Since we last heard from Shawn Mullins on 2008’s honeydew, the Atlanta-based singer/songwriter and bandleaderhas underwent a series of transformative experiences, leading to a second coming for the veteran artist. Evidence of Mullins’ newfound level of musical and lyrical ambition courses comes through with Light You Up. This captivating new song cycle will likely be viewed as a flat-out revelation even by Mullins’ most fervent fans.
His experiences included an indoctrination into the collaborative creative process by numerous bouts of intensive co-writing, in one instance putting him atop of the country charts via a key contribution to the Zac Brown Band’s “Toes,” marking his third #1 single, following 1999’s “Lullaby” and the 2006 Triple A/Americana chart-topper “Beautiful Wreck.” Further co-writing yielded nine of the 11 songs on the new album, which Mullins believes represents the strongest, most expressive writing of his distinguished career. All of this creative activity was topped off by the birth of Shawn’s first child, Murphy, in August of 2009.
“Even in the hospital with our new son, something changed for me,” Mullins recalls. “It was almost like nothing else mattered. It feels that different now. And at the same time, co-writing has become a sort of community for me.”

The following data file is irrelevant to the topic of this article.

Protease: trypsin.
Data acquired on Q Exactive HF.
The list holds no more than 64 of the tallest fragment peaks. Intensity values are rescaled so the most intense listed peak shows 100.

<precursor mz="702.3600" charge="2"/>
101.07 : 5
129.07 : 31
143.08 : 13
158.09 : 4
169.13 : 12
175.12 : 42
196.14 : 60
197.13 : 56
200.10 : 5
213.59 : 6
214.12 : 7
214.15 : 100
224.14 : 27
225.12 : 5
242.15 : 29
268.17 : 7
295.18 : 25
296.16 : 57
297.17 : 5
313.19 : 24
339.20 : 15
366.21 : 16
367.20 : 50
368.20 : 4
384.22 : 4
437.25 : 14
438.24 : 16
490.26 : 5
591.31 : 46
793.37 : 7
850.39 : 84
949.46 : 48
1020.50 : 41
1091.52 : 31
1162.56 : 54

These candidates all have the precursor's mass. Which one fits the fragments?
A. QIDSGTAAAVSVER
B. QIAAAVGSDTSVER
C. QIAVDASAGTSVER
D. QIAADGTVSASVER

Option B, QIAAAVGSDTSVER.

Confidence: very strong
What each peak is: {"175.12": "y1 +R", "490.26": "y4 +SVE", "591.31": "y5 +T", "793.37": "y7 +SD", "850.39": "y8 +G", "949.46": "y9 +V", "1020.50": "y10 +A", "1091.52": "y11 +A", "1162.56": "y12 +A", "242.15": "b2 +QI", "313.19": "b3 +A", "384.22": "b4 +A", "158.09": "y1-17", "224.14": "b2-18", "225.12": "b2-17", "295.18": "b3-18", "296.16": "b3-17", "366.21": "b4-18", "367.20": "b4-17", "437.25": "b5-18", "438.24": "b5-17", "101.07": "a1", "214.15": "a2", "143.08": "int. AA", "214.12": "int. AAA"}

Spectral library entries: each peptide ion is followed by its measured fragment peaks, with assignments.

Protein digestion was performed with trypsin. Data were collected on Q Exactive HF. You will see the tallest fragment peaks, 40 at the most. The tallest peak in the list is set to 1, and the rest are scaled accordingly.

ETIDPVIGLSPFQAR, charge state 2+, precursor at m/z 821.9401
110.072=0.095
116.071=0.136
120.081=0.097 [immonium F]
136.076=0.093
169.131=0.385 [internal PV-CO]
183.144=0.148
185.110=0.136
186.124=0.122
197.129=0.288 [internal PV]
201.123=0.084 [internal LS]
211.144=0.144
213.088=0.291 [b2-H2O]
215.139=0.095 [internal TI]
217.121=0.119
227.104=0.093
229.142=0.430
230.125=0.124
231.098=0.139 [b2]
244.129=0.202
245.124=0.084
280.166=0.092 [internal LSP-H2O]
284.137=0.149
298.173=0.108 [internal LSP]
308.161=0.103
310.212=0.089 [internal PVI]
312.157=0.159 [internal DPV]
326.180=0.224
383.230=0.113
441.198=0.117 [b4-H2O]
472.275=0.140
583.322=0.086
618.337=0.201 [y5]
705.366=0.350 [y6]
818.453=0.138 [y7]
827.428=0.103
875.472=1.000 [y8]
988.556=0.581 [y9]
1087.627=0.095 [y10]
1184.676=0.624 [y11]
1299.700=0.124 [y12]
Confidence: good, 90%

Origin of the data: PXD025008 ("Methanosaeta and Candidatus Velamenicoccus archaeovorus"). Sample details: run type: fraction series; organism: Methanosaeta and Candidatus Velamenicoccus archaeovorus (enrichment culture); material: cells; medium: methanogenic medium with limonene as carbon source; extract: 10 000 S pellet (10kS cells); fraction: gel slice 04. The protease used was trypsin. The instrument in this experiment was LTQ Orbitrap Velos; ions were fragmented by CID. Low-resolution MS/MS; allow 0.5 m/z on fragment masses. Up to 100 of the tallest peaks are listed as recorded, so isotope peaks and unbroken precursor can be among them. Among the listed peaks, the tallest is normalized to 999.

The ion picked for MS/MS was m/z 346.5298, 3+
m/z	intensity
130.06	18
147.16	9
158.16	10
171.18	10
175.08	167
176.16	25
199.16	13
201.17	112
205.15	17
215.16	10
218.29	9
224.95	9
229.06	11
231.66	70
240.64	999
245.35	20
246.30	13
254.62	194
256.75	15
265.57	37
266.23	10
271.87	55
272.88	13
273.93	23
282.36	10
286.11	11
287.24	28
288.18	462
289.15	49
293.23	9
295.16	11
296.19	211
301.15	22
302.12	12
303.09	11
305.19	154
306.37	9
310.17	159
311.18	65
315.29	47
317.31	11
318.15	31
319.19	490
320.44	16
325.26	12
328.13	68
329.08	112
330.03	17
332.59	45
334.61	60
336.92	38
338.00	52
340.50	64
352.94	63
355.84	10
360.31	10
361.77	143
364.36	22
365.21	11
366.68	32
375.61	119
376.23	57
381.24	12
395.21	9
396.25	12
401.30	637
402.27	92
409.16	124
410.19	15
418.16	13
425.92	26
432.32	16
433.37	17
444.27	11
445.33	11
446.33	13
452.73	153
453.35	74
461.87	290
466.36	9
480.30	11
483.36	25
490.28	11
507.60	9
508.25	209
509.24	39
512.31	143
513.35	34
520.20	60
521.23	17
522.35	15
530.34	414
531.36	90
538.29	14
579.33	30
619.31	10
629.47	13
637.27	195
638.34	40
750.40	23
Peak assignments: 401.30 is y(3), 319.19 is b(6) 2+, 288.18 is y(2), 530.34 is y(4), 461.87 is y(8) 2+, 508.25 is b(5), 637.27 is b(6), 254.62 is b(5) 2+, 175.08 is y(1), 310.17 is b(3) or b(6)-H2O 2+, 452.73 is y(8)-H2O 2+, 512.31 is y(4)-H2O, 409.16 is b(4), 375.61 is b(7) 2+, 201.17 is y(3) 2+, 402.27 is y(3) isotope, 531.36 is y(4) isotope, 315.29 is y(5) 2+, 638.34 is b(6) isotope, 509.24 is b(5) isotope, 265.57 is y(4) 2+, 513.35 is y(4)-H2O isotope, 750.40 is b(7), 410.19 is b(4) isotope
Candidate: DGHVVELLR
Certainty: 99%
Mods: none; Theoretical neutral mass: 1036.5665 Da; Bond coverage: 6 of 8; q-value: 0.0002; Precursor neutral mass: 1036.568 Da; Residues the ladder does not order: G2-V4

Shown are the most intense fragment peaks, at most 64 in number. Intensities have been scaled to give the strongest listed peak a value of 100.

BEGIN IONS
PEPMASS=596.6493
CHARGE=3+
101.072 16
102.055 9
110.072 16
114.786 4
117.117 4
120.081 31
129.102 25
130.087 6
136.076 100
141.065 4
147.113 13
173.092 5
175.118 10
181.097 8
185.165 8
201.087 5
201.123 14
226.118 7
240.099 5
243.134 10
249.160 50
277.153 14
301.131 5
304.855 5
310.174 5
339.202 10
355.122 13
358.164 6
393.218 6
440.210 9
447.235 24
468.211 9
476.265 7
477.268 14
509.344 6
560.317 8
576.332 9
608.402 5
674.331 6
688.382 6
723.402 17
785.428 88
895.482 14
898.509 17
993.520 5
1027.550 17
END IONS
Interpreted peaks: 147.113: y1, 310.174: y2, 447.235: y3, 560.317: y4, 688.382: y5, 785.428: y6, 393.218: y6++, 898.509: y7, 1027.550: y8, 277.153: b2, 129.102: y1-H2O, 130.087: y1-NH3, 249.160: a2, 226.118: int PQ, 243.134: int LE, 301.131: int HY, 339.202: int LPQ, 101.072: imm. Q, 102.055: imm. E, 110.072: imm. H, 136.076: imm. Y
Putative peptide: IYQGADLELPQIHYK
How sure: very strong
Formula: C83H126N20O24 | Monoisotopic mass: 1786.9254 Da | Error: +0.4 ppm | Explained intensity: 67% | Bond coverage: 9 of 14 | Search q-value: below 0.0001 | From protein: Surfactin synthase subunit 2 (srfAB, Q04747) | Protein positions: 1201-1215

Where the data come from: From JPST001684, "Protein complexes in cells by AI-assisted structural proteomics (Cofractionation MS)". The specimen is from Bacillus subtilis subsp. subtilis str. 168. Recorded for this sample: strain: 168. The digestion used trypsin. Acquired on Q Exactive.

These two crucial realizations are at the center of Light You Up.The new album reaches out, boldly and magnanimously, into present-day existence—and at times like these, like-minded individuals can find strength in numbers. In this sense, the process that brought the new album to life parallels its underlying theme of banding together. Light You Up is an ensemble album through and through, the result of creative interaction from the writing through the recording. Tracking began with two weeks of playing and recording live at Mullins’ rustic Georgia cabin with his core musicians—drummer Gerry Hansen, bassist Patrick Blanchard and guitarist Davis Causey . The project continued with the addition of Hammond B3 organ and other keyboards from Marty Kearns, pedal steel from Dan Dugmore and Clay Cook, saxes from Tom Ryan, a string quartet and additional percussion.
The album opens with the devastating one-two punch of the cinematic “California”—which instantly takes its place alongside such latter-day Cali classics as Tom Petty’s “Free Fallin’,” David & David’s “Welcome to the Boomtown,” Beck’s “Earthquake Weather” and Mullins’ own chart-topper “Lullaby”—and the smoldering, zeitgeist-capturing title track. In terms of their dramatic payloads, these two songs are of a piece, delving into the tattered yet resilient heart of the American Dream. The California setting, to which Mullins returns on “Tinseltown,” functions as a microcosm of our collective journey from wide-eyed innocence through bitter experience to the possibility of personal and collective renewal.